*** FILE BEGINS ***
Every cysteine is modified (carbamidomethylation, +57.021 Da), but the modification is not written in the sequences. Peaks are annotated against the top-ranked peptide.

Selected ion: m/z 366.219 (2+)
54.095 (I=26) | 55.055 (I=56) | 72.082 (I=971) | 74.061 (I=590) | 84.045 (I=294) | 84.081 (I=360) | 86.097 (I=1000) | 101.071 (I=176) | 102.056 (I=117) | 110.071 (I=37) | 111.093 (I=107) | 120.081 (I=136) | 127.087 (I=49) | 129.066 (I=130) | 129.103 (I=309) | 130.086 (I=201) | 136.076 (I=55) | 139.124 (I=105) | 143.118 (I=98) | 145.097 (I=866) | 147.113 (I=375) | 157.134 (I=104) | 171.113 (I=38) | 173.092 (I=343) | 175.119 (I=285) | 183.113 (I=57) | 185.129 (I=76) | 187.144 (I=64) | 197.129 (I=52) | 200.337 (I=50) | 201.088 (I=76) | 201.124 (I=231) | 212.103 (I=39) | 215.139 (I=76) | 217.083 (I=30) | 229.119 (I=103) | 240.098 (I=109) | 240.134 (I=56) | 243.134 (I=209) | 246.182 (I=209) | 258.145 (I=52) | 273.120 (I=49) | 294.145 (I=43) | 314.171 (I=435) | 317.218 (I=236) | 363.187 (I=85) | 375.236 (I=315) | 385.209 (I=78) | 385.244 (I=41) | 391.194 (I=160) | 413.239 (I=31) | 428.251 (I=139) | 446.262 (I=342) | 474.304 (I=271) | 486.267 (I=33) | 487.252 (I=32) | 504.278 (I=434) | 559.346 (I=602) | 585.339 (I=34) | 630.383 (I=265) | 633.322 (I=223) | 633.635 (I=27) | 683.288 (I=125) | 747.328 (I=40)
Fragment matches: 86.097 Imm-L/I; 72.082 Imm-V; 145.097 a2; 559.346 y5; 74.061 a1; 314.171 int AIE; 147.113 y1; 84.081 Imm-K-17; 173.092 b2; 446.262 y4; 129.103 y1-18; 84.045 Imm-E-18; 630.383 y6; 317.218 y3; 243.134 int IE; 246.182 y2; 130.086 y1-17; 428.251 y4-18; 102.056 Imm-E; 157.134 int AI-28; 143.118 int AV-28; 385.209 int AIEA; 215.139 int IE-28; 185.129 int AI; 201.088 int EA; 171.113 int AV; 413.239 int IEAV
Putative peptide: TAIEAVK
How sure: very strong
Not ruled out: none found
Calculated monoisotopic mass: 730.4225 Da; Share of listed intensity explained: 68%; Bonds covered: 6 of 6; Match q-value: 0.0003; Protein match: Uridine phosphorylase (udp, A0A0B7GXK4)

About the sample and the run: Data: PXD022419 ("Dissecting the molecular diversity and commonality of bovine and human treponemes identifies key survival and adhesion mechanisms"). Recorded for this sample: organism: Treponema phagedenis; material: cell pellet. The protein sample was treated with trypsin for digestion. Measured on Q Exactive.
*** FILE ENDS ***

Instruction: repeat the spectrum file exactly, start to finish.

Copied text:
Every cysteine is modified (carbamidomethylation, +57.021 Da), but the modification is not written in the sequences. Peaks are annotated against the top-ranked peptide.

Selected ion: m/z 366.219 (2+)
54.095 (I=26) | 55.055 (I=56) | 72.082 (I=971) | 74.061 (I=590) | 84.045 (I=294) | 84.081 (I=360) | 86.097 (I=1000) | 101.071 (I=176) | 102.056 (I=117) | 110.071 (I=37) | 111.093 (I=107) | 120.081 (I=136) | 127.087 (I=49) | 129.066 (I=130) | 129.103 (I=309) | 130.086 (I=201) | 136.076 (I=55) | 139.124 (I=105) | 143.118 (I=98) | 145.097 (I=866) | 147.113 (I=375) | 157.134 (I=104) | 171.113 (I=38) | 173.092 (I=343) | 175.119 (I=285) | 183.113 (I=57) | 185.129 (I=76) | 187.144 (I=64) | 197.129 (I=52) | 200.337 (I=50) | 201.088 (I=76) | 201.124 (I=231) | 212.103 (I=39) | 215.139 (I=76) | 217.083 (I=30) | 229.119 (I=103) | 240.098 (I=109) | 240.134 (I=56) | 243.134 (I=209) | 246.182 (I=209) | 258.145 (I=52) | 273.120 (I=49) | 294.145 (I=43) | 314.171 (I=435) | 317.218 (I=236) | 363.187 (I=85) | 375.236 (I=315) | 385.209 (I=78) | 385.244 (I=41) | 391.194 (I=160) | 413.239 (I=31) | 428.251 (I=139) | 446.262 (I=342) | 474.304 (I=271) | 486.267 (I=33) | 487.252 (I=32) | 504.278 (I=434) | 559.346 (I=602) | 585.339 (I=34) | 630.383 (I=265) | 633.322 (I=223) | 633.635 (I=27) | 683.288 (I=125) | 747.328 (I=40)
Fragment matches: 86.097 Imm-L/I; 72.082 Imm-V; 145.097 a2; 559.346 y5; 74.061 a1; 314.171 int AIE; 147.113 y1; 84.081 Imm-K-17; 173.092 b2; 446.262 y4; 129.103 y1-18; 84.045 Imm-E-18; 630.383 y6; 317.218 y3; 243.134 int IE; 246.182 y2; 130.086 y1-17; 428.251 y4-18; 102.056 Imm-E; 157.134 int AI-28; 143.118 int AV-28; 385.209 int AIEA; 215.139 int IE-28; 185.129 int AI; 201.088 int EA; 171.113 int AV; 413.239 int IEAV
Putative peptide: TAIEAVK
How sure: very strong
Not ruled out: none found
Calculated monoisotopic mass: 730.4225 Da; Share of listed intensity explained: 68%; Bonds covered: 6 of 6; Match q-value: 0.0003; Protein match: Uridine phosphorylase (udp, A0A0B7GXK4)

About the sample and the run: Data: PXD022419 ("Dissecting the molecular diversity and commonality of bovine and human treponemes identifies key survival and adhesion mechanisms"). Recorded for this sample: organism: Treponema phagedenis; material: cell pellet. The protein sample was treated with trypsin for digestion. Measured on Q Exactive.